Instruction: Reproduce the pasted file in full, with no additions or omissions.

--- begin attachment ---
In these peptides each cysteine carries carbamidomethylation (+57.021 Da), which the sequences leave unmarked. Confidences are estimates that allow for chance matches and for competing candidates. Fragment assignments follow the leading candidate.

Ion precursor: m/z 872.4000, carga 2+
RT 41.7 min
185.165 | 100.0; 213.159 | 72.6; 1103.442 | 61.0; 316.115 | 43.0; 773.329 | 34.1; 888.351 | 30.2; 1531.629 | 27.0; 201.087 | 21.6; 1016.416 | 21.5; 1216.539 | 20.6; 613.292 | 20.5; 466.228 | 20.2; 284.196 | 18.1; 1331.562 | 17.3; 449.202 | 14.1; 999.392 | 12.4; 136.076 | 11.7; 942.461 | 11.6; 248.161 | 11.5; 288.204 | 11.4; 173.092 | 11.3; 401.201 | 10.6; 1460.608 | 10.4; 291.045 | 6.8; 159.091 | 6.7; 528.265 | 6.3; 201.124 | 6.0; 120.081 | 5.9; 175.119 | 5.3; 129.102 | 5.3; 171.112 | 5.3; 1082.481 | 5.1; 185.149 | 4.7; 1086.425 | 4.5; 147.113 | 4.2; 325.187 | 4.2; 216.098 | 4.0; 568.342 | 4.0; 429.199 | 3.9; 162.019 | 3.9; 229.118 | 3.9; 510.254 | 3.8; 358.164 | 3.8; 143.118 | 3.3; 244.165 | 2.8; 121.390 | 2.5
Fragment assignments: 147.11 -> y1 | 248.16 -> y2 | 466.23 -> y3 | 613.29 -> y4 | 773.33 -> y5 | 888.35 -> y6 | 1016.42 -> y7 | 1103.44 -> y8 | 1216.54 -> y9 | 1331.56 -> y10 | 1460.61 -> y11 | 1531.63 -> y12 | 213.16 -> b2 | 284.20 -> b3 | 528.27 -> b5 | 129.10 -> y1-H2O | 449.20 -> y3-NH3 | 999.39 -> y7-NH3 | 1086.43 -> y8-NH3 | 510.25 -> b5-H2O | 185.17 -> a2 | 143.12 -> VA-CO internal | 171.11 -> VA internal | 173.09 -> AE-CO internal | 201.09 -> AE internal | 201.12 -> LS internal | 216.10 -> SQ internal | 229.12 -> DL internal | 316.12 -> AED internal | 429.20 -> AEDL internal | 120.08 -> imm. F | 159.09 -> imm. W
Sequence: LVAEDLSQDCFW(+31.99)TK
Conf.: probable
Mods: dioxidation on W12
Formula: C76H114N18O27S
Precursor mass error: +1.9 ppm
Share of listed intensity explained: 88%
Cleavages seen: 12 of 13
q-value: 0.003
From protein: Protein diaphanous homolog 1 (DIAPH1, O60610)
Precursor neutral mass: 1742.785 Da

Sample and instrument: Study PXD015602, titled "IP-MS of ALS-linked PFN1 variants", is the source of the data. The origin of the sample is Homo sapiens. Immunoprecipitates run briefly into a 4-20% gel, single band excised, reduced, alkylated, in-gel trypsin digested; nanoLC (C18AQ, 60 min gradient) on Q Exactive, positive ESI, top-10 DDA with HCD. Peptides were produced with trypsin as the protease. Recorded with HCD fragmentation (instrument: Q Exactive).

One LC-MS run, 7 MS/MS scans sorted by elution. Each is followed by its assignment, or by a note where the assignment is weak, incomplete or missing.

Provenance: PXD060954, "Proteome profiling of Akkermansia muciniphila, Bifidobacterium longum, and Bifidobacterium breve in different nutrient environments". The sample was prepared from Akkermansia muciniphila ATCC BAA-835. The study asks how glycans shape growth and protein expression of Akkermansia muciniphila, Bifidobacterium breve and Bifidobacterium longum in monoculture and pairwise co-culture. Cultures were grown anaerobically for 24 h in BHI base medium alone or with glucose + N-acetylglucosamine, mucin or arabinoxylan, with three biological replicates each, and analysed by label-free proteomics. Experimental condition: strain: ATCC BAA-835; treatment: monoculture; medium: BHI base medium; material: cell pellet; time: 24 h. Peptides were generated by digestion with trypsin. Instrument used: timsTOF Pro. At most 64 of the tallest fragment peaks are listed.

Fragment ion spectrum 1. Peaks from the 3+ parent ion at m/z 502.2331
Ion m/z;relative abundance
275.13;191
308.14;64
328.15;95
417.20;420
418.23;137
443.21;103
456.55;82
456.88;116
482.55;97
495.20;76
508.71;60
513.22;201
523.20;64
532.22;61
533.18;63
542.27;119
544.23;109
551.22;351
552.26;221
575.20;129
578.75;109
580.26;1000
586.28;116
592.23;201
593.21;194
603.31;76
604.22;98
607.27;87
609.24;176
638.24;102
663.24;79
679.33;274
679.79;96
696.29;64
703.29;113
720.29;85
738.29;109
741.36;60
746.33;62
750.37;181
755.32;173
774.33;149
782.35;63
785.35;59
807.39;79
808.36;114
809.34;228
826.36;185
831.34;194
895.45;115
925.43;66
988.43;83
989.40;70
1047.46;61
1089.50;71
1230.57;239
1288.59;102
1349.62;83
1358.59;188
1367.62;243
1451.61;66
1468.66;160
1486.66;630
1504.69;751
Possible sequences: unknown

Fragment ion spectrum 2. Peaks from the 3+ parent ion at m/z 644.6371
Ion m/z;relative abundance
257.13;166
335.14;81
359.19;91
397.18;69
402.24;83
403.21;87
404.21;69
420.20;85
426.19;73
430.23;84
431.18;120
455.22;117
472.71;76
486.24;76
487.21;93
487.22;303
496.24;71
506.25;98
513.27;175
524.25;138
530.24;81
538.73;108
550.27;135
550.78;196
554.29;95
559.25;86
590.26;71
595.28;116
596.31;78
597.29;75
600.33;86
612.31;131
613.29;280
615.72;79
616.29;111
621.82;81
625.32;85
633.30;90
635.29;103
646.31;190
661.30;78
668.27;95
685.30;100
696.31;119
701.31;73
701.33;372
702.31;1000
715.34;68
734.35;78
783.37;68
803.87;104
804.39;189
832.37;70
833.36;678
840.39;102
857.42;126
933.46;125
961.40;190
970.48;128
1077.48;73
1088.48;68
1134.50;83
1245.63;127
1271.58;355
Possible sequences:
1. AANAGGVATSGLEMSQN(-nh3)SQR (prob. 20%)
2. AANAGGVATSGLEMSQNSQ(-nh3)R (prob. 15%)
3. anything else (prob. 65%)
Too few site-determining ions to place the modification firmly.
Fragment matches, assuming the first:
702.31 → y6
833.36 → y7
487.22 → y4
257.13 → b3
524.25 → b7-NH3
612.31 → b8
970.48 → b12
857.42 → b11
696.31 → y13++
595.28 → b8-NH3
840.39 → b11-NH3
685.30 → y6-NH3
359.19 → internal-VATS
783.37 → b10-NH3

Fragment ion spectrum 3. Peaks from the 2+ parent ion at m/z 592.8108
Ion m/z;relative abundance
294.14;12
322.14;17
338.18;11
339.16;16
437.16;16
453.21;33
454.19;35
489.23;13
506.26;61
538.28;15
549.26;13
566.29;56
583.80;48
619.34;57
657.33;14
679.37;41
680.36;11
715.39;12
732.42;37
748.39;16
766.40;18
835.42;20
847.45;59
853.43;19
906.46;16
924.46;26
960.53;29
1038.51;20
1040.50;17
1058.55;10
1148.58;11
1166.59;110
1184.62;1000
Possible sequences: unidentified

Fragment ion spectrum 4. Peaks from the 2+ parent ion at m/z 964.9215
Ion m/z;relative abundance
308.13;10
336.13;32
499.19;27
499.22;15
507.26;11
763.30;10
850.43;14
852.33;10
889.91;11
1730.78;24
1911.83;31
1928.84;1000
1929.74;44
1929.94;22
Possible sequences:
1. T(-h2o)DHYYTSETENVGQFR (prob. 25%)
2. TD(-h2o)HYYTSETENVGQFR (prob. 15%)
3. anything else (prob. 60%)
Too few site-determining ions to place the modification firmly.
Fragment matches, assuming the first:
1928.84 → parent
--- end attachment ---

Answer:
In these peptides each cysteine carries carbamidomethylation (+57.021 Da), which the sequences leave unmarked. Confidences are estimates that allow for chance matches and for competing candidates. Fragment assignments follow the leading candidate.

Ion precursor: m/z 872.4000, carga 2+
RT 41.7 min
185.165 | 100.0; 213.159 | 72.6; 1103.442 | 61.0; 316.115 | 43.0; 773.329 | 34.1; 888.351 | 30.2; 1531.629 | 27.0; 201.087 | 21.6; 1016.416 | 21.5; 1216.539 | 20.6; 613.292 | 20.5; 466.228 | 20.2; 284.196 | 18.1; 1331.562 | 17.3; 449.202 | 14.1; 999.392 | 12.4; 136.076 | 11.7; 942.461 | 11.6; 248.161 | 11.5; 288.204 | 11.4; 173.092 | 11.3; 401.201 | 10.6; 1460.608 | 10.4; 291.045 | 6.8; 159.091 | 6.7; 528.265 | 6.3; 201.124 | 6.0; 120.081 | 5.9; 175.119 | 5.3; 129.102 | 5.3; 171.112 | 5.3; 1082.481 | 5.1; 185.149 | 4.7; 1086.425 | 4.5; 147.113 | 4.2; 325.187 | 4.2; 216.098 | 4.0; 568.342 | 4.0; 429.199 | 3.9; 162.019 | 3.9; 229.118 | 3.9; 510.254 | 3.8; 358.164 | 3.8; 143.118 | 3.3; 244.165 | 2.8; 121.390 | 2.5
Fragment assignments: 147.11 -> y1 | 248.16 -> y2 | 466.23 -> y3 | 613.29 -> y4 | 773.33 -> y5 | 888.35 -> y6 | 1016.42 -> y7 | 1103.44 -> y8 | 1216.54 -> y9 | 1331.56 -> y10 | 1460.61 -> y11 | 1531.63 -> y12 | 213.16 -> b2 | 284.20 -> b3 | 528.27 -> b5 | 129.10 -> y1-H2O | 449.20 -> y3-NH3 | 999.39 -> y7-NH3 | 1086.43 -> y8-NH3 | 510.25 -> b5-H2O | 185.17 -> a2 | 143.12 -> VA-CO internal | 171.11 -> VA internal | 173.09 -> AE-CO internal | 201.09 -> AE internal | 201.12 -> LS internal | 216.10 -> SQ internal | 229.12 -> DL internal | 316.12 -> AED internal | 429.20 -> AEDL internal | 120.08 -> imm. F | 159.09 -> imm. W
Sequence: LVAEDLSQDCFW(+31.99)TK
Conf.: probable
Mods: dioxidation on W12
Formula: C76H114N18O27S
Precursor mass error: +1.9 ppm
Share of listed intensity explained: 88%
Cleavages seen: 12 of 13
q-value: 0.003
From protein: Protein diaphanous homolog 1 (DIAPH1, O60610)
Precursor neutral mass: 1742.785 Da

Sample and instrument: Study PXD015602, titled "IP-MS of ALS-linked PFN1 variants", is the source of the data. The origin of the sample is Homo sapiens. Immunoprecipitates run briefly into a 4-20% gel, single band excised, reduced, alkylated, in-gel trypsin digested; nanoLC (C18AQ, 60 min gradient) on Q Exactive, positive ESI, top-10 DDA with HCD. Peptides were produced with trypsin as the protease. Recorded with HCD fragmentation (instrument: Q Exactive).

One LC-MS run, 7 MS/MS scans sorted by elution. Each is followed by its assignment, or by a note where the assignment is weak, incomplete or missing.

Provenance: PXD060954, "Proteome profiling of Akkermansia muciniphila, Bifidobacterium longum, and Bifidobacterium breve in different nutrient environments". The sample was prepared from Akkermansia muciniphila ATCC BAA-835. The study asks how glycans shape growth and protein expression of Akkermansia muciniphila, Bifidobacterium breve and Bifidobacterium longum in monoculture and pairwise co-culture. Cultures were grown anaerobically for 24 h in BHI base medium alone or with glucose + N-acetylglucosamine, mucin or arabinoxylan, with three biological replicates each, and analysed by label-free proteomics. Experimental condition: strain: ATCC BAA-835; treatment: monoculture; medium: BHI base medium; material: cell pellet; time: 24 h. Peptides were generated by digestion with trypsin. Instrument used: timsTOF Pro. At most 64 of the tallest fragment peaks are listed.

Fragment ion spectrum 1. Peaks from the 3+ parent ion at m/z 502.2331
Ion m/z;relative abundance
275.13;191
308.14;64
328.15;95
417.20;420
418.23;137
443.21;103
456.55;82
456.88;116
482.55;97
495.20;76
508.71;60
513.22;201
523.20;64
532.22;61
533.18;63
542.27;119
544.23;109
551.22;351
552.26;221
575.20;129
578.75;109
580.26;1000
586.28;116
592.23;201
593.21;194
603.31;76
604.22;98
607.27;87
609.24;176
638.24;102
663.24;79
679.33;274
679.79;96
696.29;64
703.29;113
720.29;85
738.29;109
741.36;60
746.33;62
750.37;181
755.32;173
774.33;149
782.35;63
785.35;59
807.39;79
808.36;114
809.34;228
826.36;185
831.34;194
895.45;115
925.43;66
988.43;83
989.40;70
1047.46;61
1089.50;71
1230.57;239
1288.59;102
1349.62;83
1358.59;188
1367.62;243
1451.61;66
1468.66;160
1486.66;630
1504.69;751
Possible sequences: unknown

Fragment ion spectrum 2. Peaks from the 3+ parent ion at m/z 644.6371
Ion m/z;relative abundance
257.13;166
335.14;81
359.19;91
397.18;69
402.24;83
403.21;87
404.21;69
420.20;85
426.19;73
430.23;84
431.18;120
455.22;117
472.71;76
486.24;76
487.21;93
487.22;303
496.24;71
506.25;98
513.27;175
524.25;138
530.24;81
538.73;108
550.27;135
550.78;196
554.29;95
559.25;86
590.26;71
595.28;116
596.31;78
597.29;75
600.33;86
612.31;131
613.29;280
615.72;79
616.29;111
621.82;81
625.32;85
633.30;90
635.29;103
646.31;190
661.30;78
668.27;95
685.30;100
696.31;119
701.31;73
701.33;372
702.31;1000
715.34;68
734.35;78
783.37;68
803.87;104
804.39;189
832.37;70
833.36;678
840.39;102
857.42;126
933.46;125
961.40;190
970.48;128
1077.48;73
1088.48;68
1134.50;83
1245.63;127
1271.58;355
Possible sequences:
1. AANAGGVATSGLEMSQN(-nh3)SQR (prob. 20%)
2. AANAGGVATSGLEMSQNSQ(-nh3)R (prob. 15%)
3. anything else (prob. 65%)
Too few site-determining ions to place the modification firmly.
Fragment matches, assuming the first:
702.31 → y6
833.36 → y7
487.22 → y4
257.13 → b3
524.25 → b7-NH3
612.31 → b8
970.48 → b12
857.42 → b11
696.31 → y13++
595.28 → b8-NH3
840.39 → b11-NH3
685.30 → y6-NH3
359.19 → internal-VATS
783.37 → b10-NH3

Fragment ion spectrum 3. Peaks from the 2+ parent ion at m/z 592.8108
Ion m/z;relative abundance
294.14;12
322.14;17
338.18;11
339.16;16
437.16;16
453.21;33
454.19;35
489.23;13
506.26;61
538.28;15
549.26;13
566.29;56
583.80;48
619.34;57
657.33;14
679.37;41
680.36;11
715.39;12
732.42;37
748.39;16
766.40;18
835.42;20
847.45;59
853.43;19
906.46;16
924.46;26
960.53;29
1038.51;20
1040.50;17
1058.55;10
1148.58;11
1166.59;110
1184.62;1000
Possible sequences: unidentified

Fragment ion spectrum 4. Peaks from the 2+ parent ion at m/z 964.9215
Ion m/z;relative abundance
308.13;10
336.13;32
499.19;27
499.22;15
507.26;11
763.30;10
850.43;14
852.33;10
889.91;11
1730.78;24
1911.83;31
1928.84;1000
1929.74;44
1929.94;22
Possible sequences:
1. T(-h2o)DHYYTSETENVGQFR (prob. 25%)
2. TD(-h2o)HYYTSETENVGQFR (prob. 15%)
3. anything else (prob. 60%)
Too few site-determining ions to place the modification firmly.
Fragment matches, assuming the first:
1928.84 → parent